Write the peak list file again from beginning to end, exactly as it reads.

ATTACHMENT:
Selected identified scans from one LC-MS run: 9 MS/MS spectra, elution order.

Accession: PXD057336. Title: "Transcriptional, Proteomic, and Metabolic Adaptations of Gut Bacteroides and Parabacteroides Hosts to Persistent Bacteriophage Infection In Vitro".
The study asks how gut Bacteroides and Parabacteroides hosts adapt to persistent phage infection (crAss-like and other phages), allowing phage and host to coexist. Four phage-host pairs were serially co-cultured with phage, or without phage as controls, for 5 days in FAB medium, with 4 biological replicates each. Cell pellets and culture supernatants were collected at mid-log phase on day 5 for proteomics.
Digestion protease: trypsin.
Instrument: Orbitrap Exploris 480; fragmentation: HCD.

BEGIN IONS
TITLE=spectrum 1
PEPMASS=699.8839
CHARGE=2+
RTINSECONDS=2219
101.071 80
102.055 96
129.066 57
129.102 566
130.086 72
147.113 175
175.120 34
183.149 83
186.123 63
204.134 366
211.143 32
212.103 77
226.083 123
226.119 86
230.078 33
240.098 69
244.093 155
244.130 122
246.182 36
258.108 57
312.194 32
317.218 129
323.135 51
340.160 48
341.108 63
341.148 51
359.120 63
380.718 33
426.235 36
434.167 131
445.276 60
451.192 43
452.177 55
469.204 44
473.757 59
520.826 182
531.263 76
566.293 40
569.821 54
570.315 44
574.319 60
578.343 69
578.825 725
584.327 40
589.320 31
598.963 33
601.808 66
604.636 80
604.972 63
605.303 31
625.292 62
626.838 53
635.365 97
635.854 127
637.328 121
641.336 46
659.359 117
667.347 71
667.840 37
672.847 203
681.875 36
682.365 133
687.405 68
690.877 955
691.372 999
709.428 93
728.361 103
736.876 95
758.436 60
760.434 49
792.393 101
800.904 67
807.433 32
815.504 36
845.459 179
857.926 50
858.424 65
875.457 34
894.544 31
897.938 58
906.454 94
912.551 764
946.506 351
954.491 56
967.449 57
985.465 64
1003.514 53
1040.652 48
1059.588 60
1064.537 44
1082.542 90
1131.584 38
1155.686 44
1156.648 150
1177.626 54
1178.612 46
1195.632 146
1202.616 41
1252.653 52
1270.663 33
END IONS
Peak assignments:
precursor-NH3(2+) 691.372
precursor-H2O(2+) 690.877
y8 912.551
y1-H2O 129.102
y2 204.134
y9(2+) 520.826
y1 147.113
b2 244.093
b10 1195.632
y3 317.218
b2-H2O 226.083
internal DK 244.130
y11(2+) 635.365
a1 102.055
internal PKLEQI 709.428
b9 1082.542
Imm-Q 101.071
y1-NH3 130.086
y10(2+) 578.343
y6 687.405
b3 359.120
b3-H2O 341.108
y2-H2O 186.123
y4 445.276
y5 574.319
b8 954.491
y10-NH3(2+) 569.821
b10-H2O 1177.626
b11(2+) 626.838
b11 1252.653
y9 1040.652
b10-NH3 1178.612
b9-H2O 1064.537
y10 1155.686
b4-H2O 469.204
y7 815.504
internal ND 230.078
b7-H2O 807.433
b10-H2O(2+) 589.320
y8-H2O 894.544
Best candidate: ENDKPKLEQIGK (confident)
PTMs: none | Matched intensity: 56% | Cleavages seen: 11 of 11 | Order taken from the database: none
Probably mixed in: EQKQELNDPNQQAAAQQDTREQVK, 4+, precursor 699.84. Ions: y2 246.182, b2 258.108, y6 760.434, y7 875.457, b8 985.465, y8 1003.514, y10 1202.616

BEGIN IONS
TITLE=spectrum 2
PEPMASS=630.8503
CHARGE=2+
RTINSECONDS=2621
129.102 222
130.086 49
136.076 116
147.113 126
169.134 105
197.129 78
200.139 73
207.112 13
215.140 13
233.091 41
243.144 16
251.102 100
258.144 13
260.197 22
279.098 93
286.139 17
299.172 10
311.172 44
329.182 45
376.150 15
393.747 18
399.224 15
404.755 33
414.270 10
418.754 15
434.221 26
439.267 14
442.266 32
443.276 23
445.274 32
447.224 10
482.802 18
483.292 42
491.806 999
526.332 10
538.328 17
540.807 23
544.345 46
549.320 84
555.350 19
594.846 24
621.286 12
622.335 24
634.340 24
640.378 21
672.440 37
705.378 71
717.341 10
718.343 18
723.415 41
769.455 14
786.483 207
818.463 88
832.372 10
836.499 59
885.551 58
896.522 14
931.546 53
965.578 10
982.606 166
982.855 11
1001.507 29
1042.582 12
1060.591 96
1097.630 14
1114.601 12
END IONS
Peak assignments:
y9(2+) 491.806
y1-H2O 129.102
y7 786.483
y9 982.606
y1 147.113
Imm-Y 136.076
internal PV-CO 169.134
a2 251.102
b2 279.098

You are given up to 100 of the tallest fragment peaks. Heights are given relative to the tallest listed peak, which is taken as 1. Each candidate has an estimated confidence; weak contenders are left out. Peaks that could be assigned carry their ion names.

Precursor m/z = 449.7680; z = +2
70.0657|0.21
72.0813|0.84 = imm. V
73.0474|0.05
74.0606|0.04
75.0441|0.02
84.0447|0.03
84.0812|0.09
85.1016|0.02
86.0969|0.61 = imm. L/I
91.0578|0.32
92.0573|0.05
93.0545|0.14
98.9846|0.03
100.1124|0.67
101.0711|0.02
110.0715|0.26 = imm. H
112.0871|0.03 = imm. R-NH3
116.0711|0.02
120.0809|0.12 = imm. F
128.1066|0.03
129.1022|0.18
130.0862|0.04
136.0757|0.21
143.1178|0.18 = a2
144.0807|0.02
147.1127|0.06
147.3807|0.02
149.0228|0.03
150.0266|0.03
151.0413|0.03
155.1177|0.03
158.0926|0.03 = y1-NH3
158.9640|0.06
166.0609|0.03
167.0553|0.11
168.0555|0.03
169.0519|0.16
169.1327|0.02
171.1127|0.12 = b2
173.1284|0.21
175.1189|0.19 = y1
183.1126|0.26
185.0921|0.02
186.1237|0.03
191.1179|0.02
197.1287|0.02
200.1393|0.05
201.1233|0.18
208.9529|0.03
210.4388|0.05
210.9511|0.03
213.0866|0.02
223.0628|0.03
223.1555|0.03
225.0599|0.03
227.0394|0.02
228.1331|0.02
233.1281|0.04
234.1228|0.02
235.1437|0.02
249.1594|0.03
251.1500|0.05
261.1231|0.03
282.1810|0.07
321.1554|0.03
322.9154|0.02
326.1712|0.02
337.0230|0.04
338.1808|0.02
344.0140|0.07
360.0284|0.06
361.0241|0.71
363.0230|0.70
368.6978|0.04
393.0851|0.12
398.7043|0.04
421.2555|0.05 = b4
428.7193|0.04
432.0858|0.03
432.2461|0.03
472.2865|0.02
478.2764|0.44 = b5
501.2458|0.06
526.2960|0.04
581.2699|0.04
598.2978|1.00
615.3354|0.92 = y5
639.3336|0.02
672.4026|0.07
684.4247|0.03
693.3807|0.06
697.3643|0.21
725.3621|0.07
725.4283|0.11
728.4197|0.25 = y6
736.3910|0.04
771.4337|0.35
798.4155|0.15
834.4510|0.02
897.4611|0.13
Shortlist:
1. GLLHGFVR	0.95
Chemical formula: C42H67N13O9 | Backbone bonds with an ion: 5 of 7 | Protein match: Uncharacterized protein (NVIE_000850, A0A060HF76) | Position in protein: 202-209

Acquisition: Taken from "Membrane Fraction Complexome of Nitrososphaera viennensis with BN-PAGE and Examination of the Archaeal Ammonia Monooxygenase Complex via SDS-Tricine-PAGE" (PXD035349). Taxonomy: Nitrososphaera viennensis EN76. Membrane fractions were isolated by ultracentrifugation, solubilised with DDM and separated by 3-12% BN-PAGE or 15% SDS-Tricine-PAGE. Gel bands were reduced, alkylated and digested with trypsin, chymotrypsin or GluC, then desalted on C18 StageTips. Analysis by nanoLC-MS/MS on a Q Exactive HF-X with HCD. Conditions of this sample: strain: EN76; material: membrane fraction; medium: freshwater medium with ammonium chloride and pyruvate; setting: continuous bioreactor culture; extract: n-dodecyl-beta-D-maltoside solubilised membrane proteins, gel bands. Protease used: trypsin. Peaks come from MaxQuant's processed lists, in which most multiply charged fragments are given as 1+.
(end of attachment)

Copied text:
Selected identified scans from one LC-MS run: 9 MS/MS spectra, elution order.

Accession: PXD057336. Title: "Transcriptional, Proteomic, and Metabolic Adaptations of Gut Bacteroides and Parabacteroides Hosts to Persistent Bacteriophage Infection In Vitro".
The study asks how gut Bacteroides and Parabacteroides hosts adapt to persistent phage infection (crAss-like and other phages), allowing phage and host to coexist. Four phage-host pairs were serially co-cultured with phage, or without phage as controls, for 5 days in FAB medium, with 4 biological replicates each. Cell pellets and culture supernatants were collected at mid-log phase on day 5 for proteomics.
Digestion protease: trypsin.
Instrument: Orbitrap Exploris 480; fragmentation: HCD.

BEGIN IONS
TITLE=spectrum 1
PEPMASS=699.8839
CHARGE=2+
RTINSECONDS=2219
101.071 80
102.055 96
129.066 57
129.102 566
130.086 72
147.113 175
175.120 34
183.149 83
186.123 63
204.134 366
211.143 32
212.103 77
226.083 123
226.119 86
230.078 33
240.098 69
244.093 155
244.130 122
246.182 36
258.108 57
312.194 32
317.218 129
323.135 51
340.160 48
341.108 63
341.148 51
359.120 63
380.718 33
426.235 36
434.167 131
445.276 60
451.192 43
452.177 55
469.204 44
473.757 59
520.826 182
531.263 76
566.293 40
569.821 54
570.315 44
574.319 60
578.343 69
578.825 725
584.327 40
589.320 31
598.963 33
601.808 66
604.636 80
604.972 63
605.303 31
625.292 62
626.838 53
635.365 97
635.854 127
637.328 121
641.336 46
659.359 117
667.347 71
667.840 37
672.847 203
681.875 36
682.365 133
687.405 68
690.877 955
691.372 999
709.428 93
728.361 103
736.876 95
758.436 60
760.434 49
792.393 101
800.904 67
807.433 32
815.504 36
845.459 179
857.926 50
858.424 65
875.457 34
894.544 31
897.938 58
906.454 94
912.551 764
946.506 351
954.491 56
967.449 57
985.465 64
1003.514 53
1040.652 48
1059.588 60
1064.537 44
1082.542 90
1131.584 38
1155.686 44
1156.648 150
1177.626 54
1178.612 46
1195.632 146
1202.616 41
1252.653 52
1270.663 33
END IONS
Peak assignments:
precursor-NH3(2+) 691.372
precursor-H2O(2+) 690.877
y8 912.551
y1-H2O 129.102
y2 204.134
y9(2+) 520.826
y1 147.113
b2 244.093
b10 1195.632
y3 317.218
b2-H2O 226.083
internal DK 244.130
y11(2+) 635.365
a1 102.055
internal PKLEQI 709.428
b9 1082.542
Imm-Q 101.071
y1-NH3 130.086
y10(2+) 578.343
y6 687.405
b3 359.120
b3-H2O 341.108
y2-H2O 186.123
y4 445.276
y5 574.319
b8 954.491
y10-NH3(2+) 569.821
b10-H2O 1177.626
b11(2+) 626.838
b11 1252.653
y9 1040.652
b10-NH3 1178.612
b9-H2O 1064.537
y10 1155.686
b4-H2O 469.204
y7 815.504
internal ND 230.078
b7-H2O 807.433
b10-H2O(2+) 589.320
y8-H2O 894.544
Best candidate: ENDKPKLEQIGK (confident)
PTMs: none | Matched intensity: 56% | Cleavages seen: 11 of 11 | Order taken from the database: none
Probably mixed in: EQKQELNDPNQQAAAQQDTREQVK, 4+, precursor 699.84. Ions: y2 246.182, b2 258.108, y6 760.434, y7 875.457, b8 985.465, y8 1003.514, y10 1202.616

BEGIN IONS
TITLE=spectrum 2
PEPMASS=630.8503
CHARGE=2+
RTINSECONDS=2621
129.102 222
130.086 49
136.076 116
147.113 126
169.134 105
197.129 78
200.139 73
207.112 13
215.140 13
233.091 41
243.144 16
251.102 100
258.144 13
260.197 22
279.098 93
286.139 17
299.172 10
311.172 44
329.182 45
376.150 15
393.747 18
399.224 15
404.755 33
414.270 10
418.754 15
434.221 26
439.267 14
442.266 32
443.276 23
445.274 32
447.224 10
482.802 18
483.292 42
491.806 999
526.332 10
538.328 17
540.807 23
544.345 46
549.320 84
555.350 19
594.846 24
621.286 12
622.335 24
634.340 24
640.378 21
672.440 37
705.378 71
717.341 10
718.343 18
723.415 41
769.455 14
786.483 207
818.463 88
832.372 10
836.499 59
885.551 58
896.522 14
931.546 53
965.578 10
982.606 166
982.855 11
1001.507 29
1042.582 12
1060.591 96
1097.630 14
1114.601 12
END IONS
Peak assignments:
y9(2+) 491.806
y1-H2O 129.102
y7 786.483
y9 982.606
y1 147.113
Imm-Y 136.076
internal PV-CO 169.134
a2 251.102
b2 279.098

You are given up to 100 of the tallest fragment peaks. Heights are given relative to the tallest listed peak, which is taken as 1. Each candidate has an estimated confidence; weak contenders are left out. Peaks that could be assigned carry their ion names.

Precursor m/z = 449.7680; z = +2
70.0657|0.21
72.0813|0.84 = imm. V
73.0474|0.05
74.0606|0.04
75.0441|0.02
84.0447|0.03
84.0812|0.09
85.1016|0.02
86.0969|0.61 = imm. L/I
91.0578|0.32
92.0573|0.05
93.0545|0.14
98.9846|0.03
100.1124|0.67
101.0711|0.02
110.0715|0.26 = imm. H
112.0871|0.03 = imm. R-NH3
116.0711|0.02
120.0809|0.12 = imm. F
128.1066|0.03
129.1022|0.18
130.0862|0.04
136.0757|0.21
143.1178|0.18 = a2
144.0807|0.02
147.1127|0.06
147.3807|0.02
149.0228|0.03
150.0266|0.03
151.0413|0.03
155.1177|0.03
158.0926|0.03 = y1-NH3
158.9640|0.06
166.0609|0.03
167.0553|0.11
168.0555|0.03
169.0519|0.16
169.1327|0.02
171.1127|0.12 = b2
173.1284|0.21
175.1189|0.19 = y1
183.1126|0.26
185.0921|0.02
186.1237|0.03
191.1179|0.02
197.1287|0.02
200.1393|0.05
201.1233|0.18
208.9529|0.03
210.4388|0.05
210.9511|0.03
213.0866|0.02
223.0628|0.03
223.1555|0.03
225.0599|0.03
227.0394|0.02
228.1331|0.02
233.1281|0.04
234.1228|0.02
235.1437|0.02
249.1594|0.03
251.1500|0.05
261.1231|0.03
282.1810|0.07
321.1554|0.03
322.9154|0.02
326.1712|0.02
337.0230|0.04
338.1808|0.02
344.0140|0.07
360.0284|0.06
361.0241|0.71
363.0230|0.70
368.6978|0.04
393.0851|0.12
398.7043|0.04
421.2555|0.05 = b4
428.7193|0.04
432.0858|0.03
432.2461|0.03
472.2865|0.02
478.2764|0.44 = b5
501.2458|0.06
526.2960|0.04
581.2699|0.04
598.2978|1.00
615.3354|0.92 = y5
639.3336|0.02
672.4026|0.07
684.4247|0.03
693.3807|0.06
697.3643|0.21
725.3621|0.07
725.4283|0.11
728.4197|0.25 = y6
736.3910|0.04
771.4337|0.35
798.4155|0.15
834.4510|0.02
897.4611|0.13
Shortlist:
1. GLLHGFVR	0.95
Chemical formula: C42H67N13O9 | Backbone bonds with an ion: 5 of 7 | Protein match: Uncharacterized protein (NVIE_000850, A0A060HF76) | Position in protein: 202-209

Acquisition: Taken from "Membrane Fraction Complexome of Nitrososphaera viennensis with BN-PAGE and Examination of the Archaeal Ammonia Monooxygenase Complex via SDS-Tricine-PAGE" (PXD035349). Taxonomy: Nitrososphaera viennensis EN76. Membrane fractions were isolated by ultracentrifugation, solubilised with DDM and separated by 3-12% BN-PAGE or 15% SDS-Tricine-PAGE. Gel bands were reduced, alkylated and digested with trypsin, chymotrypsin or GluC, then desalted on C18 StageTips. Analysis by nanoLC-MS/MS on a Q Exactive HF-X with HCD. Conditions of this sample: strain: EN76; material: membrane fraction; medium: freshwater medium with ammonium chloride and pyruvate; setting: continuous bioreactor culture; extract: n-dodecyl-beta-D-maltoside solubilised membrane proteins, gel bands. Protease used: trypsin. Peaks come from MaxQuant's processed lists, in which most multiply charged fragments are given as 1+.